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Mike Bossy, Big Islander, four-time Cup champion, dies at 65

New York Islanders great Mike Bossy dies after battle with lung cancer

Mike Bossy, one of hockey’s most prolific scorers and a star of the New York Islanders during their 1980s dynasty, has died after a battle with lung cancer. He was 65 years old.

The Islanders and TVA Sports, the French-language network in Canada where he worked as a hockey analyst, confirmed Bossy died Thursday night. A team spokesperson said Bossy was in his native Montreal.

Bossy revealed his diagnosis in October in a letter to TVA Sports.

“It is with great sadness that I must step away from your screens, for a much needed break,” Bossy wrote in French. “I intend to fight with all the determination and fire you have seen me show on the ice.”

It’s the Islanders’ third loss of this era this year after the deaths of Hockey Hall of Famer Clark Gilles in January and Jean Potvin in March.

“The New York Islanders organization mourns the loss of Mike Bossy, an icon not only on Long Island but throughout the hockey world,” Islanders president and general manager Lou Lamoriello said. “His drive to be the best every time he stepped on the ice was unparalleled. Along with his teammates, he helped win four consecutive Stanley Cup championships, forever shaping the history of this franchise. »

Bossy helped the Islanders win the Stanley Cup from 1980 to 1983, winning the Conn Smythe Trophy as playoff MVP in 1982. He scored the Cup-winning goal in 1982 and 1983.

Bossy was a first-round pick in 1977 and played his entire 10-year NHL career with New York. He won the Calder Trophy as rookie of the year, won the Lady Byng Trophy for courteous conduct three times and led the league in goals twice.

Bossy has scored 50 or more goals in each of his first nine seasons – the longest streak in the league. He and Wayne Gretzky are the only players in hockey history with nine 50-goal seasons.

Bossy is one of five players to score 50 goals in 50 games. He remains the all-time leader in goals per game in the regular season at 0.762, and only two players have recorded more hat-tricks than Bossy’s 39.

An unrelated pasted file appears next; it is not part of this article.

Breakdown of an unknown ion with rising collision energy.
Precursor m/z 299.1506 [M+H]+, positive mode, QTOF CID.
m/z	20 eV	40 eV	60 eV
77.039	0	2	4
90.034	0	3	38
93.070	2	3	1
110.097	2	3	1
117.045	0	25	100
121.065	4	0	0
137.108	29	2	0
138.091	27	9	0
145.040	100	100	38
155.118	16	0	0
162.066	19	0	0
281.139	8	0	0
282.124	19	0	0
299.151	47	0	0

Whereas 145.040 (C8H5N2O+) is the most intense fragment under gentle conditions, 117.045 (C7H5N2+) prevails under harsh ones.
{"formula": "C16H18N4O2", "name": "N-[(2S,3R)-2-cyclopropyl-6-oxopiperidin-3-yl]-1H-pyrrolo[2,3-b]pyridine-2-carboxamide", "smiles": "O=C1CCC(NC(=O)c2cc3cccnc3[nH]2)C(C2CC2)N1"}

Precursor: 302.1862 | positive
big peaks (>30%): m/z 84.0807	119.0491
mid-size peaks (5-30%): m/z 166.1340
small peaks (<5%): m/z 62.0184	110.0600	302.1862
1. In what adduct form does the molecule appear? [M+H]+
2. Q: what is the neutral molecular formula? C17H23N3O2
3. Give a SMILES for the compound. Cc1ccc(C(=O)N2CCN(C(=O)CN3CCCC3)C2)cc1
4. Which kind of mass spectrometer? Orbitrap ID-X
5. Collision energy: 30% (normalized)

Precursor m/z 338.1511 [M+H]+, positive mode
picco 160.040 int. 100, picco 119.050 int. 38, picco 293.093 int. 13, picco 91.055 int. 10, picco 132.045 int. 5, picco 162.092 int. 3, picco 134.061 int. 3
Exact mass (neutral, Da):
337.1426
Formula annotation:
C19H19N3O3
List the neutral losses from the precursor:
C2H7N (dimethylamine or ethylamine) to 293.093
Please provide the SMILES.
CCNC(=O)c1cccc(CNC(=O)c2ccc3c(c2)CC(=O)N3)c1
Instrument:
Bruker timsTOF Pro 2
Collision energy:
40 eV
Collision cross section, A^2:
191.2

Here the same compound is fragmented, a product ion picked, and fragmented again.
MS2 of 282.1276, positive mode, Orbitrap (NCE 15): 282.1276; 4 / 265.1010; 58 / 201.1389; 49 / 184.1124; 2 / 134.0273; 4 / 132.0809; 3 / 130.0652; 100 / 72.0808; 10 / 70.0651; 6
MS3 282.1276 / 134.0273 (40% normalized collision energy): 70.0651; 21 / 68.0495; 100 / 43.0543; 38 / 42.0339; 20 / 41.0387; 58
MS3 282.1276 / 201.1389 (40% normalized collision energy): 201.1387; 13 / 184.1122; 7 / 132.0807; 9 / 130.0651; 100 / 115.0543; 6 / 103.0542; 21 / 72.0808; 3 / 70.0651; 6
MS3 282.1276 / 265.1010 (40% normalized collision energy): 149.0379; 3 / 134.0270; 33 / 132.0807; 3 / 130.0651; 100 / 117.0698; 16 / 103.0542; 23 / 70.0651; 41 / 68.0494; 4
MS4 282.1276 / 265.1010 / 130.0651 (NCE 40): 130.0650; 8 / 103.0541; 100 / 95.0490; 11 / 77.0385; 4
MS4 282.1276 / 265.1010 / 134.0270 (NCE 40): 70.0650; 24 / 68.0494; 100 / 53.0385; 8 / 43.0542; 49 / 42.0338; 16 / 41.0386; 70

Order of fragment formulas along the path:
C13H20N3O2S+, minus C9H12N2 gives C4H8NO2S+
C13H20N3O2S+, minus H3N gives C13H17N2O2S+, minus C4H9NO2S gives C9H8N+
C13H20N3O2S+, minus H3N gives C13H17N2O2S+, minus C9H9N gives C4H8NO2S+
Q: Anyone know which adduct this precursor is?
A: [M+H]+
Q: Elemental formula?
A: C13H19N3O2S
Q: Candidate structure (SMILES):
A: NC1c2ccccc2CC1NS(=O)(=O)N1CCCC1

He ranks third in points per game and seventh on the all-time scoring list. It was all in the regular season when Bossy put up some of the best numbers in game history. In the playoffs, Bossy was even more clutch. He is the only player with four wins in the same playoff series and has scored three overtime goals.

Led by Bossy, Gillies, Bryan Trottier and defenseman Denis Potvin, the Islanders took over from Scotty Bowman’s 1970s Montreal Canadiens as the NHL’s next dynasty before Gretzky’s Edmonton Oilers took control of the sport.

Bossy was an eight-time All-Star and finished with 573 goals and 553 assists for 1,126 points in 752 regular season games. He was the fastest player to reach 100 goals and currently ranks 22nd on the career goals list. In the playoffs, Bossy had 160 points in 129 games.

Back and knee injuries finally ended his career in 1987. He was limited to 38 goals in 63 games and unable to return for an 11th season.

Bossy was inducted into the Hall of Fame in 1991 and in 2017 was named one of the NHL’s 100 Greatest Players.

Before joining the NHL, Bossy played five seasons in the Quebec Major Junior Hockey League with the Laval National. He collected 602 points in 298 games in the QMJHL. Bossy also represented Canada at the Canada Cup in 1981 and 1984, long before NHL players started heading to the Winter Olympics.


ABC News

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